AN/PRC-6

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AN/PRC-6, somewhat battered from use.

The AN/PRC-6 is a walkie-talkie used by the U.S. military in the late Korean War era through the Vietnam War. Raytheon developed the RT-196/PRC-6 following World War II as a replacement for the SCR-536 "handy-talkie". The AN/PRC-6 operates using wide-band FM on a single crystal controlled frequency in the 47 to 55.4 MHz low band VHF band.[1]

History[edit]

The AN/PRC-6 was designed and used by the US military during the Korean War, and was in use by the US Marine Corps as late as 1972. The AN/PRC 6 was also used by various NATO nations. It was manufactured under license in France ("TR-PP-8") and Germany (6 channel version or PRC6-6). Israel too manufactured single channel equipment. Modernization of the AN/PRC6 resulted in various solid state crystal controlled and synthesized radios, usually with higher output ratings. For example, Greek valved sets were refurbished in the mid-1980s and converted into single channel solid state one watt units housed inside the original casing. These updated solid state versions were given various designations such as PRC-6T (for "Transistor"), PRC - 6T/180 (180 channel synthesized unit) and PRC - 6GY.[2][3]

Specifications[edit]

The AN/PRC-6 circuit uses 13 vacuum tubes for the receiver and transmitter combined, all but one subminiature. The unit may be changed to a different frequency in the field by replacing the crystal and adjusting tuned circuits, using tuning indicator ID-292/PRC-6. The tuning chart inside the case is not accurate enough to properly align the unit. The AN/PRC-6 uses a 24 in (61 cm) whip antenna, with a BNC connector for an external direction finding antenna. There is an optional handset H-33*/PT that can be connected to the AN/PRC-6 by a 5 ft (1.5 m) cable. The RT-196 can be carried over the shoulder using a provided web sling. Rated power output is about 250 mW. The range is about one mile (1.5 km), but much less in jungle.[4][5]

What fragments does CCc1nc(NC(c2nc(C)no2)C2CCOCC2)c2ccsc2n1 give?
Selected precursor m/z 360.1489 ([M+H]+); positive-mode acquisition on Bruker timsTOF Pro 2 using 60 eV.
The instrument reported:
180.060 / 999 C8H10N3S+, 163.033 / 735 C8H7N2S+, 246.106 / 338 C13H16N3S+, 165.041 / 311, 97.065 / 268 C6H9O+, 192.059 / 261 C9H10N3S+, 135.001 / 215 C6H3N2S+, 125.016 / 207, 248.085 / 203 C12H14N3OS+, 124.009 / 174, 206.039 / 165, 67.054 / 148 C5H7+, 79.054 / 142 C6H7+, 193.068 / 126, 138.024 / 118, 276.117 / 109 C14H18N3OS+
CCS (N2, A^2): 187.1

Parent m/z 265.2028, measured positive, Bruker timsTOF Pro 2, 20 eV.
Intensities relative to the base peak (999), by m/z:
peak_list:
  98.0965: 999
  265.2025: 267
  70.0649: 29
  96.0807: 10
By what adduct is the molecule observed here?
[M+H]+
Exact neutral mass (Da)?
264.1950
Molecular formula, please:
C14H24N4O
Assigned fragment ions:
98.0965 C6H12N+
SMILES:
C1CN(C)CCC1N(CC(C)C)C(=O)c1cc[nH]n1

The frequency range of the PRC-6 covers the 6 meter amateur radio band (50-54 MHz in the US and Canada, 50-52 MHz in the United Kingdom), and the many versions of these sets are relatively available and cheap (around £30-40 in the UK) in comparison to other vintage military radios. As a result, many examples have been put on the air, although practical operation is hampered by the necessity of building new, custom power supplies (the original dry batteries, which supplied +1.5, +4.5, +45 and +90 volt outputs, being unobtainable or display pieces only) and the limited output power and range. In addition, a separate crystal and laborious retuning is required every time a frequency change takes place. For this reason in the US 51 MHz is used as a net frequency at many radio events, necessitating only the one crystal.[3]

Gallery[edit]

See also[edit]

References[edit]

  1. ^ Mark Francis, KI0PF (2005). Mil Spec radio gear - Korean War to present day. Hicksville, NY: CW Communications, Inc. pp. 164–167. ISBN 0-943016-33-9.
  2. ^ Tactics and Technique of Infantry. Military Service Publishing Company. 1953.
  3. ^ a b Richard H. Arland (16 August 2007). ARRL's Low Power Communication: The Art and Science of Qrp. American Radio Relay League. pp. 11–. ISBN 978-0-87259-104-2.
  4. ^ AN/PRC-6 Walkie Talkie OliveDrab.com
  5. ^ United States. Department of the Army (1955). Radio Set AN/PRC-6 Field Maintenance. U.S. Government Printing Office.

External links[edit]